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The Teaching of King Amenemhat I
Commentary. General issues

Authorship: concepts of 'origin', 'originality', 'closed text' and 'authorship' belong to a knot of related assumptions in modern consumption and production of writing For the authorship of the Teaching, compare the following two assertions:

  1. The original Egyptian readership believed that King Amenemhat I was the author Lichtheim 1973: 138, n.1 'as regards the audience of the Middle Kingdom, it seems to me probable that it took the work to be the genuine testament of King Amenemhat; for pseudepigrapha would lose much of their effectiveness if they were not, at least initially, believed to be the works of the men whose name they bore'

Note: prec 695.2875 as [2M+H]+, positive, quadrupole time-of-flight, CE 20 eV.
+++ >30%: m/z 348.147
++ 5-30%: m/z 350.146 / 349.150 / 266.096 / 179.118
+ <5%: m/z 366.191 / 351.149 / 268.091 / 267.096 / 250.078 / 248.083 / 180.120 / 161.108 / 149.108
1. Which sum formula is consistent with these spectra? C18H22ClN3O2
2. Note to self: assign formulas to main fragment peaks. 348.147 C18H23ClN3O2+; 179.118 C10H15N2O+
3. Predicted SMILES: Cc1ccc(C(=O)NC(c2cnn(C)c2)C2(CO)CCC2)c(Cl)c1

2. The modern concept of author is a category created by the facility of the printing press Cerquiglini 1989, on 'medieval authorship' (English translation from pages 24-25) 'Only at the turn of the 19th century does the notion of literary property acquire the force of law; legislation then stipulates that every text is first of all the matter of the person who conceived it: origin and paternity The author is not a medieval concept.'

Why do we feel the need for an author?
Consider the influence of economic individualism, and the related theory of the genius.

A manuscript of the late New Kingdom (about 1550-1069 BC) includes a passage on the power of writing, in which it is said that the Teaching of King Amenemhat I was written by a man named Khety for King Senusret I.
How should we 'read' such an explicit statement? What is the relation of the New Kingdom (about 1550-1069 BC) Egyptian to the past?

Before taking the ascription to Khety at face value, consider other pre-industrial ascriptions of authorship:

Cerquiglini 1989: 49-52 on the 'modern invention' of the 'medieval author' Marie de France out of internal (not paratextual) references. What are the differences and similarities between the case of 'Marie de France' and the construction of an author 'Khety' for Middle Egyptian compositions ?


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